State Dep’t, Insists Contact with PLO Limited to Security Matters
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State Dep’t, Insists Contact with PLO Limited to Security Matters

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The State Department insisted today that U.S. contacts with the Palestine Liberation Organization in Lebanon did not go beyond security arrangements and that there was no reciprocity on the part of the U.S. for PLO cooperation in safeguarding the security of Americans in west Beirut and the evacuation by sea Tuesday of 308 Americans and other foreign nationals.

Department spokesman Robert Funseth said “That is my understanding” when asked by a reporter if future U.S. contacts with the PLO would be limited to security matters. There are 15 Americans at the U.S. Embassy in Beirut and several hundred American citizens still in Lebanon.

The intense questioning by reporters today represented an attempt to clarify the circumstances under which the PLO agreed to provide the security safeguards but the State Department offered little information beyond what it provided earlier in the week. Funseth stressed that the U.S. position regarding the PLO and its non-recognition of Israel “stands.”

Yesterday, Funseth promised to supply reasons why the State Department had not disclosed direct contacts with the PLO prior to its acknowledgement Tuesday that they had been taking place for “some time.” specifically since June. He said that a senior U.S. officer had been in contact with the PLO since then. He identified the officer as a U.S. Foreign Service official. Funseth’s promise came after intense questioning from reporters who suggested, among other things, that there was official lying and that the Department owed the general public an apology for the direct contact with terrorist organizations.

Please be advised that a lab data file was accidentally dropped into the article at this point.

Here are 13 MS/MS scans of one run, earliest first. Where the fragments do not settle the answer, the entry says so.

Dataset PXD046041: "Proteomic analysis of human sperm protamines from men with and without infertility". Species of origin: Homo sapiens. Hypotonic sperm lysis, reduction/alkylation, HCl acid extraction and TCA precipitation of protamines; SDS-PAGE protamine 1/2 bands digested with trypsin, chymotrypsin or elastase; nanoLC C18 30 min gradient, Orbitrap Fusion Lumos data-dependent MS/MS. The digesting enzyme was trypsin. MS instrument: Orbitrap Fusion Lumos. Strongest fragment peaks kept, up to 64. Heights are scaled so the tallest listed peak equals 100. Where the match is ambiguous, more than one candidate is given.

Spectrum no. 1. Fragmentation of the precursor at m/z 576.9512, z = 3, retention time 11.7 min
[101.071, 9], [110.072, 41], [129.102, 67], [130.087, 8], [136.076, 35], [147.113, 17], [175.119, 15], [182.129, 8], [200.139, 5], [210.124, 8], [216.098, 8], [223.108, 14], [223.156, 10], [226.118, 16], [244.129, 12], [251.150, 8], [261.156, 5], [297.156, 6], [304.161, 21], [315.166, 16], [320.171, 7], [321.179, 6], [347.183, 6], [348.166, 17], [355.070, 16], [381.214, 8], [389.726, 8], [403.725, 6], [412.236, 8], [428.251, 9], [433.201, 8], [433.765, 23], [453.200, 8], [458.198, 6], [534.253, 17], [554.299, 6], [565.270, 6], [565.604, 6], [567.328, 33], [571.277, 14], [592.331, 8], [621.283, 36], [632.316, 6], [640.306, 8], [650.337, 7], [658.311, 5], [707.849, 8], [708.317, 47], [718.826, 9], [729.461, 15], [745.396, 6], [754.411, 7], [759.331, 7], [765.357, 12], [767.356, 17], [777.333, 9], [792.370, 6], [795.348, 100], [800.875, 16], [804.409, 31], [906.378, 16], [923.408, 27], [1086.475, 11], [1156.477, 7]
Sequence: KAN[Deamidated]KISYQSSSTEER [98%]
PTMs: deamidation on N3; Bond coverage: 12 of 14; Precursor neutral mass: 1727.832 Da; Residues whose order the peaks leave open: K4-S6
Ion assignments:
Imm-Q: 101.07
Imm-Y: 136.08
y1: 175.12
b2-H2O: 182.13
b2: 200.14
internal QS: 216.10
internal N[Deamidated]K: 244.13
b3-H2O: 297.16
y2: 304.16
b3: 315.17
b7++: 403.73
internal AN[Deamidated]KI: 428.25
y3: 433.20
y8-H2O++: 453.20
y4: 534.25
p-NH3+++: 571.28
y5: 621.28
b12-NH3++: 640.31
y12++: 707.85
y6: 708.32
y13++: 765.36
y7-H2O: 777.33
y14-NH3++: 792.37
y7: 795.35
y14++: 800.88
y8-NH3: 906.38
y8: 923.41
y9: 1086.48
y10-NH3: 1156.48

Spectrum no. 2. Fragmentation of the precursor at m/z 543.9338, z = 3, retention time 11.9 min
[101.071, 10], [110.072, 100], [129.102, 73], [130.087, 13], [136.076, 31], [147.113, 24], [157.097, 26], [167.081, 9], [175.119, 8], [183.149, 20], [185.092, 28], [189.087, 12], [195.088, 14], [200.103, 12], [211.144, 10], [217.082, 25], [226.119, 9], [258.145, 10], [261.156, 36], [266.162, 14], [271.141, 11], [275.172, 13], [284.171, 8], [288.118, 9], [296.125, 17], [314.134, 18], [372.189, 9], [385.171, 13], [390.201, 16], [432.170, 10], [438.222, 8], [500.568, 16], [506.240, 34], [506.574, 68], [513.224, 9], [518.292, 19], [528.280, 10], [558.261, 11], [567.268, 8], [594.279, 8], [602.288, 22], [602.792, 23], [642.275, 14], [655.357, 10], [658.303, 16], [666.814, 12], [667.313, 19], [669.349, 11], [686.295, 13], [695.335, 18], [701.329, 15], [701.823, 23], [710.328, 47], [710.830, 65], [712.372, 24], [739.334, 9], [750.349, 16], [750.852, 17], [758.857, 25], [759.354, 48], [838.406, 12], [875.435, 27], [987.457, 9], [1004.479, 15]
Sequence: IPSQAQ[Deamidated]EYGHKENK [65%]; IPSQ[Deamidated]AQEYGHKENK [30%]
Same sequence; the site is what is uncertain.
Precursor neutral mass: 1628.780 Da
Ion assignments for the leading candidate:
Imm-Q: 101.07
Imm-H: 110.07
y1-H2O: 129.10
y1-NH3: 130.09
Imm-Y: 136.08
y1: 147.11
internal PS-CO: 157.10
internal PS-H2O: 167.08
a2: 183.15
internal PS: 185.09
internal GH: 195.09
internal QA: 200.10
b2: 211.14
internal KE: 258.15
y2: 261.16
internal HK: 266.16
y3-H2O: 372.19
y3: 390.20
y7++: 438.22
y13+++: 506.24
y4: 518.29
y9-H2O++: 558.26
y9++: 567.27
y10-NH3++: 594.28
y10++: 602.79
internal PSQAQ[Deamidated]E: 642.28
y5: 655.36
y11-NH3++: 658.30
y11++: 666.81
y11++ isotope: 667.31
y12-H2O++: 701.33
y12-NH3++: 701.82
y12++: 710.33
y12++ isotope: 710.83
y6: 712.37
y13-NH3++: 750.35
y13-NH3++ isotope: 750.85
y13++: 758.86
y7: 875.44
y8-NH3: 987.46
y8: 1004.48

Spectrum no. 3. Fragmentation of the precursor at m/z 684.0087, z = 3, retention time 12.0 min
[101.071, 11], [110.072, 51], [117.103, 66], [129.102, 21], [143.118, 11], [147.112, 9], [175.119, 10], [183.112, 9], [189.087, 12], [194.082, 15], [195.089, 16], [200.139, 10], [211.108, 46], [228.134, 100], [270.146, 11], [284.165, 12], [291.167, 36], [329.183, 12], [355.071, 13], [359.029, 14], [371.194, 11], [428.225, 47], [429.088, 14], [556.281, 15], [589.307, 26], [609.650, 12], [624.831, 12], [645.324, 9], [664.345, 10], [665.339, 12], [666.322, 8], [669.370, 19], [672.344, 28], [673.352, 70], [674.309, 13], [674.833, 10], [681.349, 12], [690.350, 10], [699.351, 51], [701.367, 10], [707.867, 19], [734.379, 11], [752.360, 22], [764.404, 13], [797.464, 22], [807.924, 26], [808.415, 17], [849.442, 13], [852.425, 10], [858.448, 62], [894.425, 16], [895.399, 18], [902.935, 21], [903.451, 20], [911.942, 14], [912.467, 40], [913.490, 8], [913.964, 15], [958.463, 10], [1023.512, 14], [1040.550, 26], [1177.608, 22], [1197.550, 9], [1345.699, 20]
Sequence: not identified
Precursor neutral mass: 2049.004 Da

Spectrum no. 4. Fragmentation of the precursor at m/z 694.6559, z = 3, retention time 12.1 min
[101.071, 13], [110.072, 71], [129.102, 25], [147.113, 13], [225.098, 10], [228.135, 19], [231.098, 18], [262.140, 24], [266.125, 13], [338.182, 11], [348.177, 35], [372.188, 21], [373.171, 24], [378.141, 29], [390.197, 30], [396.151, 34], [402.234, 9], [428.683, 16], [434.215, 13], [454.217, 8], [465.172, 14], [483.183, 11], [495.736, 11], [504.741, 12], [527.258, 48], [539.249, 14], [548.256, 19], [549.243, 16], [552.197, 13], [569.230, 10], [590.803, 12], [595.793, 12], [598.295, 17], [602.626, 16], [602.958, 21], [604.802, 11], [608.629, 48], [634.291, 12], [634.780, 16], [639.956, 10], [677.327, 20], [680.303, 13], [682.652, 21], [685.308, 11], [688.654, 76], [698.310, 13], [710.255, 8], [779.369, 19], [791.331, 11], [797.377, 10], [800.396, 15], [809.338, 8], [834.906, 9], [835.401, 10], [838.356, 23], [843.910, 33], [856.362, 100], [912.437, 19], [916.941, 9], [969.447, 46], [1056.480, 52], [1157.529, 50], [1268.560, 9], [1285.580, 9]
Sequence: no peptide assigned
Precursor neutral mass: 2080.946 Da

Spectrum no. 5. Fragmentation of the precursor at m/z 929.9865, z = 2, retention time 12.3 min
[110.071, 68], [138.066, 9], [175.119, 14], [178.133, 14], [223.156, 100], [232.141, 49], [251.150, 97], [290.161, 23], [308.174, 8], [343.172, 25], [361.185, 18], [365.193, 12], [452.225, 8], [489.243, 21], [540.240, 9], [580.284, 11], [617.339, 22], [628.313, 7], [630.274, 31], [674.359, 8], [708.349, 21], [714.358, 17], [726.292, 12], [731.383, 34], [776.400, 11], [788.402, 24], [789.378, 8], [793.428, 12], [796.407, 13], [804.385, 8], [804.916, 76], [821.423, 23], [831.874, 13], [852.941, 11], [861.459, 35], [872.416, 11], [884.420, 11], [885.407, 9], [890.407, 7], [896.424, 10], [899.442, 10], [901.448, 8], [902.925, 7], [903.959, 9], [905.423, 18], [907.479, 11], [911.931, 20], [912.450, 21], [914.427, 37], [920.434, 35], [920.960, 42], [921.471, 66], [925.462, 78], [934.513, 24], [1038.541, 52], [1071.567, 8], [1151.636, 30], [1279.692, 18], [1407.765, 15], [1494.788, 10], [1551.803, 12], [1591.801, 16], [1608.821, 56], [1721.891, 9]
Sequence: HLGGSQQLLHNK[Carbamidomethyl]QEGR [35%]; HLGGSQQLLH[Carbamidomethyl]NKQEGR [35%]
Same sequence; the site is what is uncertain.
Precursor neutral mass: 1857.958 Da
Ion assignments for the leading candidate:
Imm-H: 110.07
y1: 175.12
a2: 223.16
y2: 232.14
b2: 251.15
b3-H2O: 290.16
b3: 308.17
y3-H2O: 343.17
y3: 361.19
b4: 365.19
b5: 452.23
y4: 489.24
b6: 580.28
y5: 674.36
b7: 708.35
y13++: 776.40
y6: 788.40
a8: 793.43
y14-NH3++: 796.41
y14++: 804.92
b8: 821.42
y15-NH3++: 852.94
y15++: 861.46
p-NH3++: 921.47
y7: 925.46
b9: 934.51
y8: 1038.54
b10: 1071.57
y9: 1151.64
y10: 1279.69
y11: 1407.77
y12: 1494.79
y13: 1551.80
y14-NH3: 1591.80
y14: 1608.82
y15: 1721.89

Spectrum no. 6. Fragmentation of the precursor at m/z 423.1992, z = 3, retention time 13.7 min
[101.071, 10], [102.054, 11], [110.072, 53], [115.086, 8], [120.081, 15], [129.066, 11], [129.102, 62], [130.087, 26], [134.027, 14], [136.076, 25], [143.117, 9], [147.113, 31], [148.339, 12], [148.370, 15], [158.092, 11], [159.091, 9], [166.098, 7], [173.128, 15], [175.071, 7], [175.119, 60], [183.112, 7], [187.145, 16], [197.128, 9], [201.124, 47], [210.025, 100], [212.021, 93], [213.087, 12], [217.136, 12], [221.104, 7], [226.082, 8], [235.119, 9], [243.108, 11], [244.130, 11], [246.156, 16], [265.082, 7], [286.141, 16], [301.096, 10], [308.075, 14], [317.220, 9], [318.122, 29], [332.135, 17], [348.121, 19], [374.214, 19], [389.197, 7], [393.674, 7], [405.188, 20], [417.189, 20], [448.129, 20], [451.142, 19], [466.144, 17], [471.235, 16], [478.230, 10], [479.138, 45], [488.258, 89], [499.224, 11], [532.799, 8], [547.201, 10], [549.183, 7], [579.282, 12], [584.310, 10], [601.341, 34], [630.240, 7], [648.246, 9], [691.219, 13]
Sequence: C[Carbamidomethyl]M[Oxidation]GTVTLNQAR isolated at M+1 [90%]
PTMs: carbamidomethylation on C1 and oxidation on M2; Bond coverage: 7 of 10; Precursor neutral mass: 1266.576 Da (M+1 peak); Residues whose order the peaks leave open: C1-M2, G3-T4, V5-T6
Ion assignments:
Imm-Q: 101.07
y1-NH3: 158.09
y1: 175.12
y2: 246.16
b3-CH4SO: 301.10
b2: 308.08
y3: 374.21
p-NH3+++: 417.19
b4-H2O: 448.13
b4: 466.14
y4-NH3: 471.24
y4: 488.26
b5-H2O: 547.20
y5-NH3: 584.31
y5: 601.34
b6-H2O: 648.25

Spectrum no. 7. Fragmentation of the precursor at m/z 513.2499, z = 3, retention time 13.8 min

The Jewish Telegraphic Agency today pressed the State Department spokesman for information on whether there was anything in writing from U.S. officials to the PLO or from the PLO to the U.S. and whether the U.S. had made any commitments of any sort to the PLO for the cooperation it rendered. Funseth replied that there was no reciprocity on the part of the U.S. When it was noted that U.S. PLO contacts began in June but were disclosed by the State Department only this week, indicating that possible reciprocity of some kind may have been made without his knowledge, Funseth said “If I’m wrong I’ll get back to you,” indicating that he would check into the possibility.


Some observers here believe that the PLO may have had some assurances from the U.S., implicit or otherwise direct or indirect, in return for which they agreed to cooperate in security measures for Americans in Lebanon.

These observers also believe that the U.S. PLO contacts disclosed officially this week represented an erosion of the American position that it would not deal with the PLO until the latter recognized Israel’s right to exist and accepted the framework of political settlement of the Middle East conflict contained in UN Security Council Resolutions 242 and 338. According to the observers, the contacts could be the prelude toward change in the Middle. East negotiating picture.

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